Stunning cave paintings discovered in Indonesia include what might be the oldest known depictions of animals on the planet, dating back at least 45,000 years. Archaeologists have discovered the animal cave painting in Indonesia – a wild pig – believed to be drawn 45,500 years ago. Painted using dark red ochre pigment, the life-sized picture of the Sulawesi warty pig appears to be part of a narrative scene. The picture was found in the Leang Tedongnge cave in a remote valley on the island of Sulawesi.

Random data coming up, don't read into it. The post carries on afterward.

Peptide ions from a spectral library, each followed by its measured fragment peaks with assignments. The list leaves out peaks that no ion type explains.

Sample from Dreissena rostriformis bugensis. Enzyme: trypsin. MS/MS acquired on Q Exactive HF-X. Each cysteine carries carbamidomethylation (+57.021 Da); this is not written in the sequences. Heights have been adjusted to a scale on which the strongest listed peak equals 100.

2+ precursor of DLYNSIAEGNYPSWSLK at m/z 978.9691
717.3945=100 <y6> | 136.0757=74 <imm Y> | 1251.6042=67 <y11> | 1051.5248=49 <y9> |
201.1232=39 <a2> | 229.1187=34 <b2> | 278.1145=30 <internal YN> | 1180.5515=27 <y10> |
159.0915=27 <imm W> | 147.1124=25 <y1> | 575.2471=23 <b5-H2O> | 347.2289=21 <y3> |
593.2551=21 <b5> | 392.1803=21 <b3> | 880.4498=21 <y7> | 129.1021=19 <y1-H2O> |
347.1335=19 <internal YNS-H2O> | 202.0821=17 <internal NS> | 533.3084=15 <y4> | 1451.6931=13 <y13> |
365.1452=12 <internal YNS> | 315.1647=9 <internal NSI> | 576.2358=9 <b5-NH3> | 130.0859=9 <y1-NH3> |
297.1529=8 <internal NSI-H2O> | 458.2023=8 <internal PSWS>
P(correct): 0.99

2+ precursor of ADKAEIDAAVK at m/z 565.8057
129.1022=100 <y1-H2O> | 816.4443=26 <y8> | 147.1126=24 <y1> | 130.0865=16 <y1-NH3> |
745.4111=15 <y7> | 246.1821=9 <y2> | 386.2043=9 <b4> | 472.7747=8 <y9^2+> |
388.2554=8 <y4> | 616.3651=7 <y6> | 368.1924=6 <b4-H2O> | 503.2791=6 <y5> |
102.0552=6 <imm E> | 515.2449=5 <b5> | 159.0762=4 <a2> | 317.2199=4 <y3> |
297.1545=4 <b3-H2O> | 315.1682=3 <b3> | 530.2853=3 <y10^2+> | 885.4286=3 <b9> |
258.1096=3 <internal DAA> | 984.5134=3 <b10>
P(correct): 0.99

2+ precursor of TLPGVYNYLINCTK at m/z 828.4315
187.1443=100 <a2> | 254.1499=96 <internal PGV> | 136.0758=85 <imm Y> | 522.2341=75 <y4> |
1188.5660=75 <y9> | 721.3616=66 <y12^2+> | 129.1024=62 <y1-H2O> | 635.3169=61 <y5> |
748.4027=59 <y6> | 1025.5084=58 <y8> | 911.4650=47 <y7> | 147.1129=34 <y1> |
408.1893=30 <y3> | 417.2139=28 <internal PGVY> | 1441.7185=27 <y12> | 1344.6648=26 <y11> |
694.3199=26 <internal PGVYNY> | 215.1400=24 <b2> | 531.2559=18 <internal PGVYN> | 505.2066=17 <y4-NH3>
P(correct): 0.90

It provides the earliest evidence of human settlement of the region. Even local people were unaware of the cave sites’ existence until their discovery in 2017 by Adam Brumm at Griffith University, Australia, and his team. The report says that the painting, which measures 136cm by 54cm (53in by 21in), depicts a pig with horn-like facial warts characteristic of adult males of the species. There are two hand prints above the back of the pig, which also appears to be facing two other pigs that are only partially preserved. The painting may be the world’s oldest art depicting a figure, but it is not the oldest human-produced art. Brumm and his colleagues used a technique called uranium-series dating to analyse a mineral formation that overlapped part of the image, and that must have formed after the cave art was produced.